As we go off into the season’s commercial break with Betty and Don broken up, we know anything could happen. If I were there then, I, for one, would find out the name of the place he goes for that drinking problem he seems to have, and I’d introduce him, being a little younger, to some good weed. I would take him to the Piers on the West-side highway and watch the sun setting over NJ as it's starting to change. And I would try to pick up where Betty left off -- fast -- before she or that other woman comes back. And step children? children? -- I don’t know -- but there’s always that hope it will all work out and we won't have to change the channel again.
[Photo: January Jones and Jon Hamm as Betty and Don Draper (AMC); Betty Draper artwork by Dyna Moe;
Clinic photo from the Karen Horney Clinic website]
Drawing by James Fotopoulos
From the Mid-town Manhattan desk of Joe Carducci...
A lot seems changed in NYC since I was last here. Universal News is half size over on 8th Ave, and the newer one on Lex is closed and the space for lease. The NY Observer isn't much anymore and a double spread farewell to the movie and music stars who died last year by the still lingering Rex Reed is just too sad to actually read. I'd rather read about the dead baby shampoo heiress in the NY Post. It's as if the Observer and the NY Press, which used to provide roosts for old worthies and a first niche for young writers on the way up, can't find codger nor kid to fill interesting pages. And the Village Voice is about as useful as L magazine or Time Out if you want to know what's playing when, but it used to usually be more than that. All this has been going on for ten years but now the judgement seems final. Only the non-profit institutions dedicated to film would keep me here, because how much longer can Universal News stay open? Although I did just find the long-rumored Brooklyn Pilsner sitting in a 1st Ave mag-shop cooler...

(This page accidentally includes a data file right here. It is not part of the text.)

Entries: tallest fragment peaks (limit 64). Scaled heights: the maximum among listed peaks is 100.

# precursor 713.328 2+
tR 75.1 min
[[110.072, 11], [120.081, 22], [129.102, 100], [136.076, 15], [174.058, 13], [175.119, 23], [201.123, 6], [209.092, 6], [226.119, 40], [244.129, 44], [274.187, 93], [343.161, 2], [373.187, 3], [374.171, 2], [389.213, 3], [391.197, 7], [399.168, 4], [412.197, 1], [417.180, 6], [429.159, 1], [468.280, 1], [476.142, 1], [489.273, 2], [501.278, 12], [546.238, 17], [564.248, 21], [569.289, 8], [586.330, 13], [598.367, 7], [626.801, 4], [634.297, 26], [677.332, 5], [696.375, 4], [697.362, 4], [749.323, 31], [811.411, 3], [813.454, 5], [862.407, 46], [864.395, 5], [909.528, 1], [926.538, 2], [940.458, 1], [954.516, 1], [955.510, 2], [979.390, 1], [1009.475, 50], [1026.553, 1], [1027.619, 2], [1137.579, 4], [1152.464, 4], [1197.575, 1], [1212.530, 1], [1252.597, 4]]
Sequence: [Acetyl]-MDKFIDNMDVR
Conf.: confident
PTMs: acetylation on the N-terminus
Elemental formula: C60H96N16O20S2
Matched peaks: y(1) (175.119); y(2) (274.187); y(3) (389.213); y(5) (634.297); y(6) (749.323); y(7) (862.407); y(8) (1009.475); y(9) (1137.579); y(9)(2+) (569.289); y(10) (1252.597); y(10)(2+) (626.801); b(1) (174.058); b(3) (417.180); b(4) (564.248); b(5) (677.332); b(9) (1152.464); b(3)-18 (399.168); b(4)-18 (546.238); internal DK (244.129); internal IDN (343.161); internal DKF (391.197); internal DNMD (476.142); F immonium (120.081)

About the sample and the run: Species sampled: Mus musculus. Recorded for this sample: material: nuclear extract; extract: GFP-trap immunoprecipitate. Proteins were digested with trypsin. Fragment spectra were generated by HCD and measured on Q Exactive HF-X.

Here's NYT media columnist and Soul Asylum fan David Carr and Tim Arango reporting on their interview with Roger Ailes of Fox News. They dug deep to find out whether Roger's News Channel is really an embarrassment to Rupert Murdoch or only to his sons and his son-in-law the unfortunately named Matthew Freud. Ailes, the NYT notes, "the son of a foreman at the Packard Electric plant in Warren, Ohio," is quoted: "I built this channel from my life experience. My first qualification is I didn't go to Columbia Journalism School. There are no parties in this town that I want to go to." Ailes is another old Nixon hand, yet with us. It's forgotten in the Manhattan media's green-hot envy at Fox News that it was Peter Jennings who stopped ABC News's planned opt-out of the mainstream news media's political consensus. ABC News, if had any institutional memory, would be greenest of them all over Ailes ongoing triumph because they might have capped it and wired up Disney, ESPN, conservo-news to the top. Jennings was really a scion of the CBC with a laughable fixation on the BBC and CBS's Edward R. Murrow (but only when he was in London in a trenchcoat ducking buzzbombs), even long after the only classic BBC enunciations you'd hear were from ex-colonials whose radio dreams were formed in jungle huts listening on shortwave. Everyone else reporting the news for BBC sounds like a soccer hooligan yelling into someone else's mic.